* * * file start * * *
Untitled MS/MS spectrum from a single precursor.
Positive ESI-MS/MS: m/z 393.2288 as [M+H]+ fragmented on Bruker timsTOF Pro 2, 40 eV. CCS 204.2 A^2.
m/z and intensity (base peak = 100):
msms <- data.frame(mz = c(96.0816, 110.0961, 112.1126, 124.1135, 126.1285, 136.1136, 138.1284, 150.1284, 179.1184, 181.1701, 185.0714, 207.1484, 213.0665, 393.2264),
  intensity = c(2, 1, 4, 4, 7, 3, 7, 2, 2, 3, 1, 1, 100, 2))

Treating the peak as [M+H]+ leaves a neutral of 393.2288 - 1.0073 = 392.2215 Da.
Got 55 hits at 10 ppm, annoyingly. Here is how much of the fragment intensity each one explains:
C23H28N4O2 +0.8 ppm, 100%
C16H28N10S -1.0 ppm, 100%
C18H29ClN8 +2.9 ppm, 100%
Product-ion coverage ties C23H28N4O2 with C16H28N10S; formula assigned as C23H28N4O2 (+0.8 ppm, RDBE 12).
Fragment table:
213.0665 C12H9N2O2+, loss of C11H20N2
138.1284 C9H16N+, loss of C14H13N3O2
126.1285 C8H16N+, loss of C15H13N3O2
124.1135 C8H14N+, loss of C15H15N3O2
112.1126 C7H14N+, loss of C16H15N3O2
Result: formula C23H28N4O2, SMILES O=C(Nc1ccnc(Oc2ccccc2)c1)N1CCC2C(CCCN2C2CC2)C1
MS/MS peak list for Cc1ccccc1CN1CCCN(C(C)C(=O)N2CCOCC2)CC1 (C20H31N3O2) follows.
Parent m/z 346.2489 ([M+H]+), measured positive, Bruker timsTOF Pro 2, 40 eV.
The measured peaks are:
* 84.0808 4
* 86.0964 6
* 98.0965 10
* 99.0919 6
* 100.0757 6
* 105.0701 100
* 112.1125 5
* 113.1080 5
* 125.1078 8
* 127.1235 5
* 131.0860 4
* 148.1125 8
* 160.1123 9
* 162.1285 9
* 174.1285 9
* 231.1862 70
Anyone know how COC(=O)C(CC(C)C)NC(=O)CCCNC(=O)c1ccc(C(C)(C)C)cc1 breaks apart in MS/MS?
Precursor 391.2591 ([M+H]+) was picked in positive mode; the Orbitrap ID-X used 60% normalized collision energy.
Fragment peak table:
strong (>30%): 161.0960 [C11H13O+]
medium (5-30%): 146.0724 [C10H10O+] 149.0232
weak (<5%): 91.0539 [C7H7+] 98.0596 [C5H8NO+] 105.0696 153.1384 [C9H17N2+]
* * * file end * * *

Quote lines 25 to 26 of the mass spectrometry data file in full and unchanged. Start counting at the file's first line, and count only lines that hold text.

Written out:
* 99.0919 6
* 100.0757 6